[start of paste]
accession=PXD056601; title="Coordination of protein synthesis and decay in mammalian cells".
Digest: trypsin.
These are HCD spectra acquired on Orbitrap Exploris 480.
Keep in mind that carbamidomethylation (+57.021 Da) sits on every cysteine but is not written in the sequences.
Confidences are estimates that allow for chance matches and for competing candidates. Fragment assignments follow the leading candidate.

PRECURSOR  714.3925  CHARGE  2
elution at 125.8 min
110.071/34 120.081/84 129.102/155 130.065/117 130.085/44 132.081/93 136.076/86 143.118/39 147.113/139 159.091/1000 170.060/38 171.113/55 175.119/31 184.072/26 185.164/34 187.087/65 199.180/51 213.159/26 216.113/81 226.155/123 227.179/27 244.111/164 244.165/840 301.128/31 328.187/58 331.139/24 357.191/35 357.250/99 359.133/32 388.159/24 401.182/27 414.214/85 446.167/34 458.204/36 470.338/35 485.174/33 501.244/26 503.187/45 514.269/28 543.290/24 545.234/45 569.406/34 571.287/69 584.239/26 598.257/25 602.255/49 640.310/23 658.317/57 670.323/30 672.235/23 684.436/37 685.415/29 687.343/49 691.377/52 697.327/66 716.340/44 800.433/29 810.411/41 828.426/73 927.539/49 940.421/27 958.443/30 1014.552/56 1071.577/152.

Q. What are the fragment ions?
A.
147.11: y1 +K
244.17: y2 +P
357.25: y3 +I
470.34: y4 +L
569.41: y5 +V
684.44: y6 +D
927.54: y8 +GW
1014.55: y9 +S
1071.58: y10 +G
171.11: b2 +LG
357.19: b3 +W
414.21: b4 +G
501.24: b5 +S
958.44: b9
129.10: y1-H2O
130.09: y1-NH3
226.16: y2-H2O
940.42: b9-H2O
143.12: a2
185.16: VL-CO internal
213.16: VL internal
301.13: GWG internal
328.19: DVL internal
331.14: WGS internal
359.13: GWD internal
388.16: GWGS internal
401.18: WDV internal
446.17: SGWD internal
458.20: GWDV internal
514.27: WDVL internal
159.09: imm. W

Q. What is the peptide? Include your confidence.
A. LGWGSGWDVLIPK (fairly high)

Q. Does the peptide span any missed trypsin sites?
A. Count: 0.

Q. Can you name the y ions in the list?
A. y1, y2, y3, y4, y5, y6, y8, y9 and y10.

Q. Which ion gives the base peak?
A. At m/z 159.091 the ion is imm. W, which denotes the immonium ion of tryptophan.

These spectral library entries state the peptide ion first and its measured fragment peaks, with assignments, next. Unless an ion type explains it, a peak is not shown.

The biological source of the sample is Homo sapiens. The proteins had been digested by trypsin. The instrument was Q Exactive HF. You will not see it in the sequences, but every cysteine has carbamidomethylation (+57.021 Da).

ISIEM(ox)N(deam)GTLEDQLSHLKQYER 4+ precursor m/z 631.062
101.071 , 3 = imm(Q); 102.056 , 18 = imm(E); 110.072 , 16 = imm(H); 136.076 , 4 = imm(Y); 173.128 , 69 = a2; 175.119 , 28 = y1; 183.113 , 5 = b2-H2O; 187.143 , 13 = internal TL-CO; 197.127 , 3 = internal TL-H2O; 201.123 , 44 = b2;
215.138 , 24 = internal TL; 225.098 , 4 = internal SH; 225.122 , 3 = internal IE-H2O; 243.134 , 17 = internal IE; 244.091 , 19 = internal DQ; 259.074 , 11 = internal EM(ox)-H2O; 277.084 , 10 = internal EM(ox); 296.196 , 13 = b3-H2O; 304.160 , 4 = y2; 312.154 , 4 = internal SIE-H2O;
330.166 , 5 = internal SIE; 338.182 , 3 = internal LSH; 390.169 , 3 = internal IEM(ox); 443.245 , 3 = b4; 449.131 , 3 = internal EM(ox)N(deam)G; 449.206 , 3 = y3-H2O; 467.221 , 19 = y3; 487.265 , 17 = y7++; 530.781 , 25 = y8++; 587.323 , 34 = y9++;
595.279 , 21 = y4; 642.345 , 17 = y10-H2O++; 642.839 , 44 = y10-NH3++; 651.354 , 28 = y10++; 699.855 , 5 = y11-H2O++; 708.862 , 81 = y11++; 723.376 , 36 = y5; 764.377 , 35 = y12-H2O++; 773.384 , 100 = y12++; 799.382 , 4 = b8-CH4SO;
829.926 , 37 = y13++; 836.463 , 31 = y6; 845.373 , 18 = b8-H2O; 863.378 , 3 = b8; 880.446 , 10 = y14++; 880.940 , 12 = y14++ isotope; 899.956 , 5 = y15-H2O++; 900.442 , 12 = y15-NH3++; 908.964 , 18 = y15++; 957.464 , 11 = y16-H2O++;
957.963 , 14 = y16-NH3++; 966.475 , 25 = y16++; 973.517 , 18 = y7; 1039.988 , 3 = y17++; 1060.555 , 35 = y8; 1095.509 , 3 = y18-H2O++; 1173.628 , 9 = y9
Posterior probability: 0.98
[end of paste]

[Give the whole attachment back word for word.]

accession=PXD056601; title="Coordination of protein synthesis and decay in mammalian cells".
Digest: trypsin.
These are HCD spectra acquired on Orbitrap Exploris 480.
Keep in mind that carbamidomethylation (+57.021 Da) sits on every cysteine but is not written in the sequences.
Confidences are estimates that allow for chance matches and for competing candidates. Fragment assignments follow the leading candidate.

PRECURSOR  714.3925  CHARGE  2
elution at 125.8 min
110.071/34 120.081/84 129.102/155 130.065/117 130.085/44 132.081/93 136.076/86 143.118/39 147.113/139 159.091/1000 170.060/38 171.113/55 175.119/31 184.072/26 185.164/34 187.087/65 199.180/51 213.159/26 216.113/81 226.155/123 227.179/27 244.111/164 244.165/840 301.128/31 328.187/58 331.139/24 357.191/35 357.250/99 359.133/32 388.159/24 401.182/27 414.214/85 446.167/34 458.204/36 470.338/35 485.174/33 501.244/26 503.187/45 514.269/28 543.290/24 545.234/45 569.406/34 571.287/69 584.239/26 598.257/25 602.255/49 640.310/23 658.317/57 670.323/30 672.235/23 684.436/37 685.415/29 687.343/49 691.377/52 697.327/66 716.340/44 800.433/29 810.411/41 828.426/73 927.539/49 940.421/27 958.443/30 1014.552/56 1071.577/152.

Q. What are the fragment ions?
A.
147.11: y1 +K
244.17: y2 +P
357.25: y3 +I
470.34: y4 +L
569.41: y5 +V
684.44: y6 +D
927.54: y8 +GW
1014.55: y9 +S
1071.58: y10 +G
171.11: b2 +LG
357.19: b3 +W
414.21: b4 +G
501.24: b5 +S
958.44: b9
129.10: y1-H2O
130.09: y1-NH3
226.16: y2-H2O
940.42: b9-H2O
143.12: a2
185.16: VL-CO internal
213.16: VL internal
301.13: GWG internal
328.19: DVL internal
331.14: WGS internal
359.13: GWD internal
388.16: GWGS internal
401.18: WDV internal
446.17: SGWD internal
458.20: GWDV internal
514.27: WDVL internal
159.09: imm. W

Q. What is the peptide? Include your confidence.
A. LGWGSGWDVLIPK (fairly high)

Q. Does the peptide span any missed trypsin sites?
A. Count: 0.

Q. Can you name the y ions in the list?
A. y1, y2, y3, y4, y5, y6, y8, y9 and y10.

Q. Which ion gives the base peak?
A. At m/z 159.091 the ion is imm. W, which denotes the immonium ion of tryptophan.

These spectral library entries state the peptide ion first and its measured fragment peaks, with assignments, next. Unless an ion type explains it, a peak is not shown.

The biological source of the sample is Homo sapiens. The proteins had been digested by trypsin. The instrument was Q Exactive HF. You will not see it in the sequences, but every cysteine has carbamidomethylation (+57.021 Da).

ISIEM(ox)N(deam)GTLEDQLSHLKQYER 4+ precursor m/z 631.062
101.071 , 3 = imm(Q); 102.056 , 18 = imm(E); 110.072 , 16 = imm(H); 136.076 , 4 = imm(Y); 173.128 , 69 = a2; 175.119 , 28 = y1; 183.113 , 5 = b2-H2O; 187.143 , 13 = internal TL-CO; 197.127 , 3 = internal TL-H2O; 201.123 , 44 = b2;
215.138 , 24 = internal TL; 225.098 , 4 = internal SH; 225.122 , 3 = internal IE-H2O; 243.134 , 17 = internal IE; 244.091 , 19 = internal DQ; 259.074 , 11 = internal EM(ox)-H2O; 277.084 , 10 = internal EM(ox); 296.196 , 13 = b3-H2O; 304.160 , 4 = y2; 312.154 , 4 = internal SIE-H2O;
330.166 , 5 = internal SIE; 338.182 , 3 = internal LSH; 390.169 , 3 = internal IEM(ox); 443.245 , 3 = b4; 449.131 , 3 = internal EM(ox)N(deam)G; 449.206 , 3 = y3-H2O; 467.221 , 19 = y3; 487.265 , 17 = y7++; 530.781 , 25 = y8++; 587.323 , 34 = y9++;
595.279 , 21 = y4; 642.345 , 17 = y10-H2O++; 642.839 , 44 = y10-NH3++; 651.354 , 28 = y10++; 699.855 , 5 = y11-H2O++; 708.862 , 81 = y11++; 723.376 , 36 = y5; 764.377 , 35 = y12-H2O++; 773.384 , 100 = y12++; 799.382 , 4 = b8-CH4SO;
829.926 , 37 = y13++; 836.463 , 31 = y6; 845.373 , 18 = b8-H2O; 863.378 , 3 = b8; 880.446 , 10 = y14++; 880.940 , 12 = y14++ isotope; 899.956 , 5 = y15-H2O++; 900.442 , 12 = y15-NH3++; 908.964 , 18 = y15++; 957.464 , 11 = y16-H2O++;
957.963 , 14 = y16-NH3++; 966.475 , 25 = y16++; 973.517 , 18 = y7; 1039.988 , 3 = y17++; 1060.555 , 35 = y8; 1095.509 , 3 = y18-H2O++; 1173.628 , 9 = y9
Posterior probability: 0.98